Report on Influenza Vaccination Coverage Among Children and Adults
To assess vaccination uptake among children and adults during the 2008--09 influenza season, CDC analyzed data from the Behavioral Risk Factor Surveillance System in 19 states, which represent 43 percent of the United States population. This report summarizes the results of the analysis. To read the report, visit here.
Report on Availability of Less Nutritious Food in Secondary Schools
Foods and beverages offered or sold in schools outside of U.S. Department of Agriculture school meal programs are not subject to federal nutrition standards and generally are of lower nutritional quality than foods and beverages served in the meal programs. To estimate changes in the percentage of schools in which students could not purchase less nutritious foods and beverages, CDC analyzed 2002--2008 survey data from its School Health Profiles for public secondary schools. This report summarizes the results of those analyses. To read report, visit here.
MCH Library Releases Updated EPSDT Knowledge Path
The knowledge path, “Early and Periodic Screening, Diagnostic, and Treatment (EPSDT),” produced by the Maternal and Child (MCH) Library at Georgetown University, contains information on websites, publications, distance learning resources, and databases. Guidelines for the frequency, timing, and content of health-promotion and disease-prevention services for infants, children, and adolescents are provided. Separate sections present resources for professionals (health professionals, program administrators, policymakers, and researchers) and for families. A special topics area lists resources about oral health services as part of the EPSDT benefit. To learn more, visit here.
New Brief on Improving Primary Care Services for Children
The issue brief, “Strengthening Health Care for Children: Primary Care and the Medical Home, published by the National Business Group on Health's Center for Prevention and Health Services with support from the Health Resources and Services Administration's Maternal and Child Health Bureau, encourages employers to work to ensure that all children have a usual source of continuous and comprehensive care. Topics include current problems in health care for children, the importance of primary care, and potential models for improving health care services for children. The medical home and ways that employers can support it, as well as other employer strategies for improving primary care services for children, are discussed. To view the brief, visit here.
Article on the Bullying Behaviors in Our Nation’s Adolescents
The article, “School Bullying Among Adolescents in the United States: Physical, Verbal, Relational, and Cyber,” published by the Journal of Adolescent Health, finds that parents and friends are two important sources of social influences associated with adolescent bullying and victimization. This study explored gender, age, racial, and socioeconomic differences in prevalence of each form of bullying among adolescents in grades 6 through 10 and examined the roles of parental support and number of friends. To read the abstract, visit here.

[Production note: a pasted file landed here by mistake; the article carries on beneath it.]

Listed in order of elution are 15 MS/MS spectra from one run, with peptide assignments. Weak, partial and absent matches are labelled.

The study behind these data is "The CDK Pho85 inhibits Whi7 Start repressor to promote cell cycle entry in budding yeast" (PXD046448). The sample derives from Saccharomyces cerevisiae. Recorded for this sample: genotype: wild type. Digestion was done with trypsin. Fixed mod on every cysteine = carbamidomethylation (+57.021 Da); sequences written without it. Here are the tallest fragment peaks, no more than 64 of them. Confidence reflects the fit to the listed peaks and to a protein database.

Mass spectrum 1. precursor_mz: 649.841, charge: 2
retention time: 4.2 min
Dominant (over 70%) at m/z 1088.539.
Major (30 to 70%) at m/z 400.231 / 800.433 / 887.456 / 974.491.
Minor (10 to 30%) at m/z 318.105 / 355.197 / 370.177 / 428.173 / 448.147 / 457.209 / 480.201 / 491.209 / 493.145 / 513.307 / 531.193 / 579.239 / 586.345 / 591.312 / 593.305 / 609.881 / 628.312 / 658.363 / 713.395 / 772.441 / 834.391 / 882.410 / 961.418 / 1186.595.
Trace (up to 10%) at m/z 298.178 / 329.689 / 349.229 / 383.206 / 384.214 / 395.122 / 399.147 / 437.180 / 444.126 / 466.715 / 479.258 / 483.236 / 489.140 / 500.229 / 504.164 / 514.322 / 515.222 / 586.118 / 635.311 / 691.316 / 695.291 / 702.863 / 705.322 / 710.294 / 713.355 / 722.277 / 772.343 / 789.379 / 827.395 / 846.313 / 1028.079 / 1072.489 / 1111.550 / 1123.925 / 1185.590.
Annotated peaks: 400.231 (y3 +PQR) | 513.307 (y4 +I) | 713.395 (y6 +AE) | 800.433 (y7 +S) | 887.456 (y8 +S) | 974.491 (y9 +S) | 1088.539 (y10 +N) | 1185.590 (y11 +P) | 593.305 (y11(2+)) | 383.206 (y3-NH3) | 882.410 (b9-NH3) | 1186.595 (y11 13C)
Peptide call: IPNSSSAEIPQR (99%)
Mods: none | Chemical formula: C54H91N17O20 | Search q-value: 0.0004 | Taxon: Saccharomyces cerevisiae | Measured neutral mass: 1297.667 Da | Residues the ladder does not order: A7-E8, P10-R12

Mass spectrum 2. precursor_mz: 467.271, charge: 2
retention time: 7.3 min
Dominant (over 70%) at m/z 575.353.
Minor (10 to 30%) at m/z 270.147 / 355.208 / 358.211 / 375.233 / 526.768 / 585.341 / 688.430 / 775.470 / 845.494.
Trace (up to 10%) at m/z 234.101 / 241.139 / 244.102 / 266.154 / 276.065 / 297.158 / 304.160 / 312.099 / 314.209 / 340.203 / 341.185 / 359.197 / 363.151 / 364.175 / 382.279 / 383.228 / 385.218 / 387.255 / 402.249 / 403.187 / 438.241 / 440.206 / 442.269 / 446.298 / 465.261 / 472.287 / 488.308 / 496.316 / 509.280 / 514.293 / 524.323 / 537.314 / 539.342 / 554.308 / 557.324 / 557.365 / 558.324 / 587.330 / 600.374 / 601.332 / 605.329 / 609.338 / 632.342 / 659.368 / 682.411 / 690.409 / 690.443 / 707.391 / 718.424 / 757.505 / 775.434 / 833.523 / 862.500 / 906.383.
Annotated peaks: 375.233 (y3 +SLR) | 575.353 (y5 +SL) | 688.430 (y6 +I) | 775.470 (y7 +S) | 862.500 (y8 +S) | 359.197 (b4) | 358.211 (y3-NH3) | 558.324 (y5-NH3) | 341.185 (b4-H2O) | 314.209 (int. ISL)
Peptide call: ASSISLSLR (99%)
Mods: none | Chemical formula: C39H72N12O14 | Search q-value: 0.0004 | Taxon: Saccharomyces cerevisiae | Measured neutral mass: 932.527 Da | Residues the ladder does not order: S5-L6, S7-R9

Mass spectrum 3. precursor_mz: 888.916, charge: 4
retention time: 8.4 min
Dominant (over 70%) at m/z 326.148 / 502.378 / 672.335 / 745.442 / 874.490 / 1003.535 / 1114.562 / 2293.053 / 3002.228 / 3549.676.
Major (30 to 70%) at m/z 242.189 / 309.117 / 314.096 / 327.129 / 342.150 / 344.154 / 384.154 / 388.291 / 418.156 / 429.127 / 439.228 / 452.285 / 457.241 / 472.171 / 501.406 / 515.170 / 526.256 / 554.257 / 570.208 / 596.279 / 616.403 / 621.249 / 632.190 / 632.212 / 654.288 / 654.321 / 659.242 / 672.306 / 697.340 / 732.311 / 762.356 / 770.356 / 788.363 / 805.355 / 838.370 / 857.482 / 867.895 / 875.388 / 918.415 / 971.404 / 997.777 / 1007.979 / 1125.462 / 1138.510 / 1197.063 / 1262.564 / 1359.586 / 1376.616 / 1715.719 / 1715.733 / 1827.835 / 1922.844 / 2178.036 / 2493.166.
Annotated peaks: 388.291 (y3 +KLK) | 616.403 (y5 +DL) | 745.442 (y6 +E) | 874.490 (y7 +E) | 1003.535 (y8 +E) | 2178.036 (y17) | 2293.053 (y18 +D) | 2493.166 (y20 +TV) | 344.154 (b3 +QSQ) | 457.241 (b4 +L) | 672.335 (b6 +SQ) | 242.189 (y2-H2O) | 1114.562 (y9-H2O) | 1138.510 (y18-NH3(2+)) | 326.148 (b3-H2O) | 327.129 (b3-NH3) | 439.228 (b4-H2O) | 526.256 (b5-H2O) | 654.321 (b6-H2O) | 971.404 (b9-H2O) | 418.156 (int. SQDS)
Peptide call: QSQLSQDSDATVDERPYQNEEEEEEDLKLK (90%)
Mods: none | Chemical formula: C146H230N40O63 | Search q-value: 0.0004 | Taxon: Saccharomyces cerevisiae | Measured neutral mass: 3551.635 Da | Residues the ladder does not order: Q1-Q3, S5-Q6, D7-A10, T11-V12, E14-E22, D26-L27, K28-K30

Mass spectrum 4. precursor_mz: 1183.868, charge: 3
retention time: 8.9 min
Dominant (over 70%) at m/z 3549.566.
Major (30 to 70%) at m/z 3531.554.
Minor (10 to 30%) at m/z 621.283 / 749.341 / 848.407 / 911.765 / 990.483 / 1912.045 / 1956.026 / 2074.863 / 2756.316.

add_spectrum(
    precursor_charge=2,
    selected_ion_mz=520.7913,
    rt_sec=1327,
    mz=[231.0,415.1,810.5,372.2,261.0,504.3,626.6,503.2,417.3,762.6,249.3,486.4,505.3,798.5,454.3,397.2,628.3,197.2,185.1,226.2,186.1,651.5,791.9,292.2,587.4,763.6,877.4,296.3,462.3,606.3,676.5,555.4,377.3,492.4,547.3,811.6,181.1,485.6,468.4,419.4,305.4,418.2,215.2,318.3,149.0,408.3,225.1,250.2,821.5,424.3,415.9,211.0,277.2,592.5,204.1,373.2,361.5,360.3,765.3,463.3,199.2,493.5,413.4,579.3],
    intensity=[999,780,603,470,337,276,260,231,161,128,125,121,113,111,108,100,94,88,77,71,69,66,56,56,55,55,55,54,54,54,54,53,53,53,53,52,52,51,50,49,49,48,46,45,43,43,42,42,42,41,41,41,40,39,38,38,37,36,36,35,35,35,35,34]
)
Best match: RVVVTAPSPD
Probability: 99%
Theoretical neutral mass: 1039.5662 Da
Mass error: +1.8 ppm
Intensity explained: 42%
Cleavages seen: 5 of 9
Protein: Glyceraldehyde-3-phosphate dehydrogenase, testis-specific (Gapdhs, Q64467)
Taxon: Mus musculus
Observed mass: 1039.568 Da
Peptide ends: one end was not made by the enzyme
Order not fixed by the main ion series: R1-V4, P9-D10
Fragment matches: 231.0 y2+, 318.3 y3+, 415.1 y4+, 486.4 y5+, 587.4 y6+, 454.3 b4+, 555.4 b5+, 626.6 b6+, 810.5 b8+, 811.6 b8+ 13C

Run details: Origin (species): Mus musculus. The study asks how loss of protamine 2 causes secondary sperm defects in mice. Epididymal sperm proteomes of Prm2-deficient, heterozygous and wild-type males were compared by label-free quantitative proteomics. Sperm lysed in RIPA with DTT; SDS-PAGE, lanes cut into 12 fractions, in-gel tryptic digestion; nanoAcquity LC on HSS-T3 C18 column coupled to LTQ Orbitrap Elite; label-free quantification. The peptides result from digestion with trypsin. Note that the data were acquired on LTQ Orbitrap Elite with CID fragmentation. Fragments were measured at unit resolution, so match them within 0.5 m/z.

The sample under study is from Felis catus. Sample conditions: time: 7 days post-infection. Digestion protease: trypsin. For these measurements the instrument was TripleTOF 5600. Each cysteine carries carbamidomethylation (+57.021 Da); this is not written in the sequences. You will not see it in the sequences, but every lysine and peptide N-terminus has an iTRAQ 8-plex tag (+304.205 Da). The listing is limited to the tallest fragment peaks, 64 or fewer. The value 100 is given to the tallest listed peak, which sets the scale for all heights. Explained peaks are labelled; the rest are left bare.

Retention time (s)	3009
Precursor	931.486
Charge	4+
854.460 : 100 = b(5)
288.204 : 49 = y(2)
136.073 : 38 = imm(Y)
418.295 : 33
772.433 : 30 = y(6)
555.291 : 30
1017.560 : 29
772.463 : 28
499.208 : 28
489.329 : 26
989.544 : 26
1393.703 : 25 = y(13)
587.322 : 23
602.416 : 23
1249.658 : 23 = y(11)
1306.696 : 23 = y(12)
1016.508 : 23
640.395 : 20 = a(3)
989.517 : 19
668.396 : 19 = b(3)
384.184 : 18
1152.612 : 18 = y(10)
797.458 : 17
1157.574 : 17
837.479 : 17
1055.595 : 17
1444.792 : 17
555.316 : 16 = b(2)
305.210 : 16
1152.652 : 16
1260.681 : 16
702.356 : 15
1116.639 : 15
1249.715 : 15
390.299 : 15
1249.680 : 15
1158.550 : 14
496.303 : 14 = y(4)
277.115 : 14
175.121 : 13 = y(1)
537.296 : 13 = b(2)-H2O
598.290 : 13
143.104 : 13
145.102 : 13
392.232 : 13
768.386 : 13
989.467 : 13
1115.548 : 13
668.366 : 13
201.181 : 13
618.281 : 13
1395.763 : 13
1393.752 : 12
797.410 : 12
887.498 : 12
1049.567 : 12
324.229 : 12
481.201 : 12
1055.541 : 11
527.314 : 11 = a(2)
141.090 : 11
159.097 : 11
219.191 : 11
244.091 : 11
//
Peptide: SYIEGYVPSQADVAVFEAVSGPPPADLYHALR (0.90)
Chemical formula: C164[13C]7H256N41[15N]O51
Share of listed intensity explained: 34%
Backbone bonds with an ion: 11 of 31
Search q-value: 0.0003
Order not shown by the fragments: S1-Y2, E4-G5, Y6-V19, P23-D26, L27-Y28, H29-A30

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ON YOUR BEHALF
AMCHP Partnering to Promote the Use of Evidence-based Approaches to Teen Pregnancy, HIV and STI Prevention
In 2008, AMCHP partnered with the National Association of County & City Health Officials (NACCHO) to apply for a one-time supplemental award from the Centers for Disease Control and Prevention – Division of Adolescent and School Health. AMCHP and NACCHO were awarded the funding which was designed to enhance state and local education and health agency partnerships to promote evidence-based approaches to teen pregnancy, HIV and STI prevention. Over the course of the year, AMCHP and NACCHO staff worked with a group of stakeholders, which included teen pregnancy prevention coalition and community representatives, in addition to state and local education and health agency staff, from Massachusetts, Minnesota and Pennsylvania to plan in-state trainings on evidence-based approaches along with future planning meetings. For additional information, please contact Sharron Corle.
CDC Job Opening for the Director, Division of Reproductive Health, National Center for Chronic Disease Prevention and Health Promotion
CDC's National Center for Chronic Disease Prevention and Health Promotion is seeking a proven senior scientific leader to serve as Director of the Division of Reproductive Health. The Division of Reproductive Health promotes optimal reproductive and infant health and quality of life by influencing public policy, health care practice, community practices, and individual behaviors through scientific research and expertise, programmatic support and training, and national and international leadership. CDC works with numerous partners, including state, tribal, and territorial health agencies, voluntary and professional organizations, academia, other Federal agencies, and the private sector. The division's top priority areas are Infant Health, Global Reproductive Health, Maternal Health, Women's Reproductive Health, and Unintended Pregnancy Prevention. The deadline to apply is November 9. To learn more, visit here.